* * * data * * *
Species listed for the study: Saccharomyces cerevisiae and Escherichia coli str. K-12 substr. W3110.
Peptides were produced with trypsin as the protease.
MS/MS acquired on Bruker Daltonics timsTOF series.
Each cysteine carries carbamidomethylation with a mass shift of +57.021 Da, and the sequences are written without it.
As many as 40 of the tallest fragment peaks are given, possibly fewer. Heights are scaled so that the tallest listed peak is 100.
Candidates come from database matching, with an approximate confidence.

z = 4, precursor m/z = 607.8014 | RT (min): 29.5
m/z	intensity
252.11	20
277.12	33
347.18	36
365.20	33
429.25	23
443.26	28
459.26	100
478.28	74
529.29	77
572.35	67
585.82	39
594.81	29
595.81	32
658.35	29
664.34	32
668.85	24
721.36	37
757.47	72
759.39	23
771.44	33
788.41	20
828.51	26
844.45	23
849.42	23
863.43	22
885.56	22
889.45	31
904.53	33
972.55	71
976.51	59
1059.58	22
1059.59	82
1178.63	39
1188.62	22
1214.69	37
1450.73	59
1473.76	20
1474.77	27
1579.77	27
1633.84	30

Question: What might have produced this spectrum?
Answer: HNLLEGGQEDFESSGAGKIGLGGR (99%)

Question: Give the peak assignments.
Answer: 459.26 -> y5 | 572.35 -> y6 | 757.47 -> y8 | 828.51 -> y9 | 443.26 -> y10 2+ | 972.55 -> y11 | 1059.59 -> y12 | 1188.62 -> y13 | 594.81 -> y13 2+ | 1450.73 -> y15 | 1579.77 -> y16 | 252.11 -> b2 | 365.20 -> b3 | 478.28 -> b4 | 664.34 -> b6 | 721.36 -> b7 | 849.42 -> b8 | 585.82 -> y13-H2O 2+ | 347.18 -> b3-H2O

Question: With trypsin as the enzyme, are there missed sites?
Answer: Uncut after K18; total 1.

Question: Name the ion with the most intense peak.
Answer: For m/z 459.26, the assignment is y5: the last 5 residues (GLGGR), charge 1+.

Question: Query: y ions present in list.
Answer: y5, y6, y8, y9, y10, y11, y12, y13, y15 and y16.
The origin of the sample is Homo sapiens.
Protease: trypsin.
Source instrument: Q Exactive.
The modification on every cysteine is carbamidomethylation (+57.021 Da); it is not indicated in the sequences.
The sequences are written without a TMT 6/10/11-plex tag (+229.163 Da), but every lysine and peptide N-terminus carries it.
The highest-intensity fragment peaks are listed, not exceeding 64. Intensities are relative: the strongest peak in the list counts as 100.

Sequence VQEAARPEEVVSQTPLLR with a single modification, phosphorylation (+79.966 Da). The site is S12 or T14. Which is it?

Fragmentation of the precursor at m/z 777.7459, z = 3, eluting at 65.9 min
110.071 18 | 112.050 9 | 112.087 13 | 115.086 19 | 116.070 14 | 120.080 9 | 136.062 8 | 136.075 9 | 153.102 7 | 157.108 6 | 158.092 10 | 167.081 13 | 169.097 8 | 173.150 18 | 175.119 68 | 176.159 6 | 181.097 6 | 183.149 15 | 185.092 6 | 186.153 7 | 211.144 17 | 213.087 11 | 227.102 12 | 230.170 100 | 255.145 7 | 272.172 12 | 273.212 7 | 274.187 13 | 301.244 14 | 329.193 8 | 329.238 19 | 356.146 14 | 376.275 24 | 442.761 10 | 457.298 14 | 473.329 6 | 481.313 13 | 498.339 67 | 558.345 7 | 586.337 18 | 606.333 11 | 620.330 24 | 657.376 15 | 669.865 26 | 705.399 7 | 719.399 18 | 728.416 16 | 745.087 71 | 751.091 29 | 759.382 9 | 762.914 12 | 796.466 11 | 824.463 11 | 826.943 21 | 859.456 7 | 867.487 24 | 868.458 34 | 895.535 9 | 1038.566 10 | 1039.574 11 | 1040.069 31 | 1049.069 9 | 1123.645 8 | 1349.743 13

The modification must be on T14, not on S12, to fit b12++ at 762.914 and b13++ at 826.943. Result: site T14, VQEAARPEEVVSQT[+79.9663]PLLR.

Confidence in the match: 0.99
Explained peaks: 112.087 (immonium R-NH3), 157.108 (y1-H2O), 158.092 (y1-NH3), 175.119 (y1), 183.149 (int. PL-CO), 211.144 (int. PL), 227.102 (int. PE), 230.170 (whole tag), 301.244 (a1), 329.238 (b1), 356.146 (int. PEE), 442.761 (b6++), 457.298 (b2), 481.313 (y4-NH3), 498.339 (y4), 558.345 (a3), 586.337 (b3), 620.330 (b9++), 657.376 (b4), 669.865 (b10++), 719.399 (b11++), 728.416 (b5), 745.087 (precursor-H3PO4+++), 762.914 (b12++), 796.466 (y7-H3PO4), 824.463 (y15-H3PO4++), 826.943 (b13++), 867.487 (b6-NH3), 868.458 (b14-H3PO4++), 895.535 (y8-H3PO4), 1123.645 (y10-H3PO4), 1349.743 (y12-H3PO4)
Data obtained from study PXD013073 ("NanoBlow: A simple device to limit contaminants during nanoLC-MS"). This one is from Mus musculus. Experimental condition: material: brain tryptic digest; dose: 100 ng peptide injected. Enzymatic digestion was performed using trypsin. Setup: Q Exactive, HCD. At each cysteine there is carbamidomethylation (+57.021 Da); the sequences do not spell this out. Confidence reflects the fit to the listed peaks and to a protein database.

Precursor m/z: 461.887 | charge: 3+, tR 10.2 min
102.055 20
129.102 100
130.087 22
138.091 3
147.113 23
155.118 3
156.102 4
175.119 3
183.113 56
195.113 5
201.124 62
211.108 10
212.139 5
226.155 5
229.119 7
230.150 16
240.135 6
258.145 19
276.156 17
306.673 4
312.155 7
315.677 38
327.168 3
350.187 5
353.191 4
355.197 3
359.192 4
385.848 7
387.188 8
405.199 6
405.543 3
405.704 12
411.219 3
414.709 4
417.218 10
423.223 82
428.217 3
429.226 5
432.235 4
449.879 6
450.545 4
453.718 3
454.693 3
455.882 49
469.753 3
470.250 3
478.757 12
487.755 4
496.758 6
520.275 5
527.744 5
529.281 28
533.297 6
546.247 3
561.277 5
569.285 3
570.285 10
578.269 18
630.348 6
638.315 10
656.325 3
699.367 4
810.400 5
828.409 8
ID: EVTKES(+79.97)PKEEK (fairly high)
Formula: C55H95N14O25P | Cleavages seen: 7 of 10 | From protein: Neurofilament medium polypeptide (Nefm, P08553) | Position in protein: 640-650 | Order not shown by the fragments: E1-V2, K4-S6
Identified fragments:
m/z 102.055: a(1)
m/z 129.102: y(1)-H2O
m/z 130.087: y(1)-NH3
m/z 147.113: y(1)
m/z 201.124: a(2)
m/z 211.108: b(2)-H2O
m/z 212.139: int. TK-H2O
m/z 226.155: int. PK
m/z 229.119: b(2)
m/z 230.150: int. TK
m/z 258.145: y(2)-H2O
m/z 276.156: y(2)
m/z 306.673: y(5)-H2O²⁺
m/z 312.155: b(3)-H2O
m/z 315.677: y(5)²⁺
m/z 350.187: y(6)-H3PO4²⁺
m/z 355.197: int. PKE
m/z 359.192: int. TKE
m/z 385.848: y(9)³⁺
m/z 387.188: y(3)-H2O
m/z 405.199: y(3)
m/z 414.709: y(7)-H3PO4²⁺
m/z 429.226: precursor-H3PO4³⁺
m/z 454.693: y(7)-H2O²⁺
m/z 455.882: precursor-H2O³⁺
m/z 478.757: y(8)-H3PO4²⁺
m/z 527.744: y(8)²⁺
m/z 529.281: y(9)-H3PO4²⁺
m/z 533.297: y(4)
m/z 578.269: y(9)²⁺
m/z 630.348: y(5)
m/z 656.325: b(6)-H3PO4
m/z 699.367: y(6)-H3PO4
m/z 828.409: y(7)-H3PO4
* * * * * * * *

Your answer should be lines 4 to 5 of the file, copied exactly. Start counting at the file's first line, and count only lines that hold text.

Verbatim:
Each cysteine carries carbamidomethylation with a mass shift of +57.021 Da, and the sequences are written without it.
As many as 40 of the tallest fragment peaks are given, possibly fewer. Heights are scaled so that the tallest listed peak is 100.